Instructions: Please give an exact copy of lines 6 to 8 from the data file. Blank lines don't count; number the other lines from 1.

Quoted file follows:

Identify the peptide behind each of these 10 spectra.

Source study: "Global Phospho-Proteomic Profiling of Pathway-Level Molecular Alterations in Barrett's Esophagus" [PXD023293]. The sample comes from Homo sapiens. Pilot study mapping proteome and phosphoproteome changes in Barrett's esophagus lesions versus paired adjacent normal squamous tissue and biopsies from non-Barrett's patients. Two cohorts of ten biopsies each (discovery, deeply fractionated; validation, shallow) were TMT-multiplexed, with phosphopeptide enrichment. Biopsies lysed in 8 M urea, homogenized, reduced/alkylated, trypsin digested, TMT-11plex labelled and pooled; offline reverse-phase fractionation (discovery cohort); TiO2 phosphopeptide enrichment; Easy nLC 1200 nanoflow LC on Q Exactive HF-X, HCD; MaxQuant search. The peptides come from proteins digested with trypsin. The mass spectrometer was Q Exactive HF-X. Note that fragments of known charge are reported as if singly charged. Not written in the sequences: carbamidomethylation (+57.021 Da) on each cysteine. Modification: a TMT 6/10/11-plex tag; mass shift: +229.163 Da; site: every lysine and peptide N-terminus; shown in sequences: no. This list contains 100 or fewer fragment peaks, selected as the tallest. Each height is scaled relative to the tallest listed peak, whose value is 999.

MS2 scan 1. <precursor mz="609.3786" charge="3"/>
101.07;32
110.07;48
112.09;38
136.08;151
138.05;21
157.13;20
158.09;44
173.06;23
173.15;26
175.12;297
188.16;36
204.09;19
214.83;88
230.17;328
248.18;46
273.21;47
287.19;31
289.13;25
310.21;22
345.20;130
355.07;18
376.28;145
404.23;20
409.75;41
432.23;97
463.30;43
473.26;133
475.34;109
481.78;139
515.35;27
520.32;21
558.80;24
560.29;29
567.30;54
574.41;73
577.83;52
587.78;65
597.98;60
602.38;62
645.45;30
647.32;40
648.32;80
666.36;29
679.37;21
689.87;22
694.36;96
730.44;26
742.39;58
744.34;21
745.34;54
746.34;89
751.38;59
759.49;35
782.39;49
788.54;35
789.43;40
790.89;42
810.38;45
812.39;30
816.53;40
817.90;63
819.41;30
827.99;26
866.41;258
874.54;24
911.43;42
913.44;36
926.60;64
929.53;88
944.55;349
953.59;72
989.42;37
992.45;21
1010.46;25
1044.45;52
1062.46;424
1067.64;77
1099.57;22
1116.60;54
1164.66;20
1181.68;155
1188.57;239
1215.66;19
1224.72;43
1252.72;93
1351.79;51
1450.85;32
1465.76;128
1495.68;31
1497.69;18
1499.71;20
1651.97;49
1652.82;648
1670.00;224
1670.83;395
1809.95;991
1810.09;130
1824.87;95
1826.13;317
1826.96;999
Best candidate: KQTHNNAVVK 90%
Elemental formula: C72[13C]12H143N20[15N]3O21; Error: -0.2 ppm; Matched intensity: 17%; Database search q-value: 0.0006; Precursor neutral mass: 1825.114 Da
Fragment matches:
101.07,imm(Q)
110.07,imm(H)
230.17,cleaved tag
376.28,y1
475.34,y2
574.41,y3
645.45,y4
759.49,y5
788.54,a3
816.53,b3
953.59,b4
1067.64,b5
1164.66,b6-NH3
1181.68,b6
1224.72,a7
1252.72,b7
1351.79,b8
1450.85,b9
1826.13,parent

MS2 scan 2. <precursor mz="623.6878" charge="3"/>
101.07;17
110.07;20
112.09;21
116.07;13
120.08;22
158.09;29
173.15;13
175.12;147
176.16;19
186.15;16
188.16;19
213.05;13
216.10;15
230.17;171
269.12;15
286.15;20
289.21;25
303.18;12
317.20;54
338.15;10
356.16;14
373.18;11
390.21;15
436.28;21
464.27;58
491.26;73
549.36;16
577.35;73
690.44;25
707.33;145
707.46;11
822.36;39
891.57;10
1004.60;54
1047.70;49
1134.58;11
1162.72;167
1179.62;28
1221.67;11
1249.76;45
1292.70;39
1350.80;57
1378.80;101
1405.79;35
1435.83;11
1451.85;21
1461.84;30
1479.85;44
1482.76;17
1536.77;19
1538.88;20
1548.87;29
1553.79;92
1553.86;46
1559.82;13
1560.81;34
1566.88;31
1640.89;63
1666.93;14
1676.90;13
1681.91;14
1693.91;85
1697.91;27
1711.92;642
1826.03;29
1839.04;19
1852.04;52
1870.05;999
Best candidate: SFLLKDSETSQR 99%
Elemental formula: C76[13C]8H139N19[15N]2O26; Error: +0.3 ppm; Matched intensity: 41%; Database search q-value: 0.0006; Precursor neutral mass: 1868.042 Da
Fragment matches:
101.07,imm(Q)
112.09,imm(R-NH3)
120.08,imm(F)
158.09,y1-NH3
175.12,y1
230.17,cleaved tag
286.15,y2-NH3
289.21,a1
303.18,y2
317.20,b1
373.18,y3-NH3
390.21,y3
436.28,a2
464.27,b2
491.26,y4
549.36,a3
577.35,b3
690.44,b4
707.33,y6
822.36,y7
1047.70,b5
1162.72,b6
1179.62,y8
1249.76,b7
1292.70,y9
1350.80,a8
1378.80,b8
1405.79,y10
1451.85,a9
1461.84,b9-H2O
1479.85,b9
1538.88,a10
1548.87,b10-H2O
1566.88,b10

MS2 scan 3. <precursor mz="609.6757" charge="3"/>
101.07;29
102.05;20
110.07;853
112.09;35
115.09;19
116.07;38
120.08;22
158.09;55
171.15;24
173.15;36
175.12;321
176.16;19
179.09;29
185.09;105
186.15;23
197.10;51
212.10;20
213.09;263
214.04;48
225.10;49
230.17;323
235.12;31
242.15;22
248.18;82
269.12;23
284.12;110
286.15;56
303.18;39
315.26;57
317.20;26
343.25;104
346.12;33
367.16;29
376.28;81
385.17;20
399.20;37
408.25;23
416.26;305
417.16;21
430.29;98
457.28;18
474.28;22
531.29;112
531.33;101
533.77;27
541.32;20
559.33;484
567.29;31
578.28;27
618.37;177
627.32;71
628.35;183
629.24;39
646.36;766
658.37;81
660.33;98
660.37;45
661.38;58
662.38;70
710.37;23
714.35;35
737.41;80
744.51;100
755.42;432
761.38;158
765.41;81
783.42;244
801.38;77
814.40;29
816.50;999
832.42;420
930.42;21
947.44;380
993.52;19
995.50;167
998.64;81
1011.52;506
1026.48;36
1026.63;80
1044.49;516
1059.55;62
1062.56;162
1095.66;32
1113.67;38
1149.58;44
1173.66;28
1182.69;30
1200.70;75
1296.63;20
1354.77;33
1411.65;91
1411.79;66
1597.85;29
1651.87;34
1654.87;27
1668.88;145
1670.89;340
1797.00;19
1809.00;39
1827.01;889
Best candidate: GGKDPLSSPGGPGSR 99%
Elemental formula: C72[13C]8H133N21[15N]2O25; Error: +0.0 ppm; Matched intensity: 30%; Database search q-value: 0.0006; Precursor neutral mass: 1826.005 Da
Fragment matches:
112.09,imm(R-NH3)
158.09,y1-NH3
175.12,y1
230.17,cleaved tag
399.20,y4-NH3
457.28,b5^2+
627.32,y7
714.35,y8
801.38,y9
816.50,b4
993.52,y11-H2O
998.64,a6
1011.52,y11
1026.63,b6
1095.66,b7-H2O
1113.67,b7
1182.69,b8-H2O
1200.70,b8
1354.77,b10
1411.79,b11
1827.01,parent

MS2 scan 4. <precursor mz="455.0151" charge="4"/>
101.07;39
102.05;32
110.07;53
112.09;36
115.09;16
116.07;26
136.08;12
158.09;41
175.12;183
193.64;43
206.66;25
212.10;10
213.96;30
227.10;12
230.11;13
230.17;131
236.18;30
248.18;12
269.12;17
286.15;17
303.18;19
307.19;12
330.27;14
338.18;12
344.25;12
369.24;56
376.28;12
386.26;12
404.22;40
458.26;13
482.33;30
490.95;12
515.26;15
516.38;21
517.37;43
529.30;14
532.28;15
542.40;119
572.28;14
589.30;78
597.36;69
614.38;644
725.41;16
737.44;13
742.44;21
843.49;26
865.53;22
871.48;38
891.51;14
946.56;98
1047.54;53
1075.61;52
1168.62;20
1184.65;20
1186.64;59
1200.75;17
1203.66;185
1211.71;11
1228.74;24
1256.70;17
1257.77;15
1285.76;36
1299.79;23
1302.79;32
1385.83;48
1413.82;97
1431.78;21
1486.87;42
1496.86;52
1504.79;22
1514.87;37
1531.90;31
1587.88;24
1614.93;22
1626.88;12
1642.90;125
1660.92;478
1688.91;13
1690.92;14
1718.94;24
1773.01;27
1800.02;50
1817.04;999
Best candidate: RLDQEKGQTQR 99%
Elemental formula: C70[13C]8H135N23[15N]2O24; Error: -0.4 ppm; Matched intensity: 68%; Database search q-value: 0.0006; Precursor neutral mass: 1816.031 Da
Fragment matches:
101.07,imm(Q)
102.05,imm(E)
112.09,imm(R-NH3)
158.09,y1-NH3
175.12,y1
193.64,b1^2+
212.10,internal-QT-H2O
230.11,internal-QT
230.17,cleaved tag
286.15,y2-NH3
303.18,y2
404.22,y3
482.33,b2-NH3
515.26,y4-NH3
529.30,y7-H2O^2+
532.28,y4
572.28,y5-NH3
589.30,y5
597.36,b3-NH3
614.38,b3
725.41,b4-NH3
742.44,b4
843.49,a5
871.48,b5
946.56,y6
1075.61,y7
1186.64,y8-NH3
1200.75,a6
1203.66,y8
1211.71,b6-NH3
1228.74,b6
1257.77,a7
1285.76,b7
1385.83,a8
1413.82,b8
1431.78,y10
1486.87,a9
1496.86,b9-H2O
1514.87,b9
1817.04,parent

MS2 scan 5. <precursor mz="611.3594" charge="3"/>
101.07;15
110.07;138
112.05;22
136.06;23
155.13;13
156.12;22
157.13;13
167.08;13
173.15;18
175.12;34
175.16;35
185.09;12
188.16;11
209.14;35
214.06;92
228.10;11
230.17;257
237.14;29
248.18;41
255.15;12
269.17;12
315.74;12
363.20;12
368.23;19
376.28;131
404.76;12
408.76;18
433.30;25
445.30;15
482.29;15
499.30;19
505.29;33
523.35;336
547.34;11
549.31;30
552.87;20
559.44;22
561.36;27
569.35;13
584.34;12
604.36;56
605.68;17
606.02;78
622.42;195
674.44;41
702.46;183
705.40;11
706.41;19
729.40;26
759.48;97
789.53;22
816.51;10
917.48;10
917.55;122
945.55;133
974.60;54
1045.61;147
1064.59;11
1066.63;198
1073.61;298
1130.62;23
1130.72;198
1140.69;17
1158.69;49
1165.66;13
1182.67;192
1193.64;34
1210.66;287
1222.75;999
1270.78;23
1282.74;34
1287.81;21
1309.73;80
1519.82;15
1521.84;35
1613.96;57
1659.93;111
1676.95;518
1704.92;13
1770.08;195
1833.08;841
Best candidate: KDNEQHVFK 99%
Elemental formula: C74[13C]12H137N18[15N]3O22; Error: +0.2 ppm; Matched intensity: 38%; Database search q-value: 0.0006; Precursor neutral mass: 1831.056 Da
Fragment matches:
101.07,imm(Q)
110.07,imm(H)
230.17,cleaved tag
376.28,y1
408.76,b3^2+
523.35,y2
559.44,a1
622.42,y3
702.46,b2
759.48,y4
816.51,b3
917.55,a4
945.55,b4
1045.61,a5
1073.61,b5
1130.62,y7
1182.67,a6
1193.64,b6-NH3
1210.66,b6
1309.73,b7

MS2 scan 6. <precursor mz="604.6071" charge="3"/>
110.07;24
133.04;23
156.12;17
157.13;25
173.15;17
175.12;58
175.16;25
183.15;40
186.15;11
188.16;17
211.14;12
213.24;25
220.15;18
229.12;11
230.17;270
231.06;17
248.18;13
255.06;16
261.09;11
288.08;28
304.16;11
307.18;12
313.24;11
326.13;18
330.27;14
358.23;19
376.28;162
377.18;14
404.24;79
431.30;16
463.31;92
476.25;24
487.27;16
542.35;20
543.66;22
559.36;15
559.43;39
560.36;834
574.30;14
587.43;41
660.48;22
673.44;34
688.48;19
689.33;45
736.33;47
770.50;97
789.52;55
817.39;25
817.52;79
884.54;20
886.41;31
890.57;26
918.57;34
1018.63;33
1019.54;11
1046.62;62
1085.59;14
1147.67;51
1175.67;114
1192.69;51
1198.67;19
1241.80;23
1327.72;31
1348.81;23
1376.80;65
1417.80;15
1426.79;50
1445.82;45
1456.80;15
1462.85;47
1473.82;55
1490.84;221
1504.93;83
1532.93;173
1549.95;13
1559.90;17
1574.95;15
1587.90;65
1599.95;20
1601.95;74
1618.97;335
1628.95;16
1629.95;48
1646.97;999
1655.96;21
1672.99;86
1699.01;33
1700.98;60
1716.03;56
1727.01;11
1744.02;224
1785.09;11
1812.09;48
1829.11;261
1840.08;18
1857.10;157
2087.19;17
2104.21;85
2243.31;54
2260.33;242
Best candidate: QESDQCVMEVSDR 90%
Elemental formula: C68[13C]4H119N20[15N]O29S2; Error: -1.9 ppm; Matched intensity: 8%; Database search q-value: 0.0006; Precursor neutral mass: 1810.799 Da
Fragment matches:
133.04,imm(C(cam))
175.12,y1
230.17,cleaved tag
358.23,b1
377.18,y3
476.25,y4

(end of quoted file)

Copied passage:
112.09;38
136.08;151
138.05;21